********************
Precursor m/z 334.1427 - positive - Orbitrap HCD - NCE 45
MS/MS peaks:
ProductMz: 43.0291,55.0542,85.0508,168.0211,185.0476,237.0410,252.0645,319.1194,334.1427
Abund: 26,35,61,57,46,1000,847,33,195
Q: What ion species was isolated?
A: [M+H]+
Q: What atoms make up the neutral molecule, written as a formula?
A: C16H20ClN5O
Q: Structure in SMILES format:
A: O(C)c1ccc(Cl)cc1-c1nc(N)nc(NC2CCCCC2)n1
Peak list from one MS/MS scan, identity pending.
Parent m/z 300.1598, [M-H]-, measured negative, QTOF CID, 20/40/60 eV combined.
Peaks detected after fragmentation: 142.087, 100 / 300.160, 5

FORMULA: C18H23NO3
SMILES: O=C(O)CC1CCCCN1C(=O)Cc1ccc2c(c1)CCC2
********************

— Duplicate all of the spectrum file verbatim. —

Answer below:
Precursor m/z 334.1427 - positive - Orbitrap HCD - NCE 45
MS/MS peaks:
ProductMz: 43.0291,55.0542,85.0508,168.0211,185.0476,237.0410,252.0645,319.1194,334.1427
Abund: 26,35,61,57,46,1000,847,33,195
Q: What ion species was isolated?
A: [M+H]+
Q: What atoms make up the neutral molecule, written as a formula?
A: C16H20ClN5O
Q: Structure in SMILES format:
A: O(C)c1ccc(Cl)cc1-c1nc(N)nc(NC2CCCCC2)n1
Peak list from one MS/MS scan, identity pending.
Parent m/z 300.1598, [M-H]-, measured negative, QTOF CID, 20/40/60 eV combined.
Peaks detected after fragmentation: 142.087, 100 / 300.160, 5

FORMULA: C18H23NO3
SMILES: O=C(O)CC1CCCCN1C(=O)Cc1ccc2c(c1)CCC2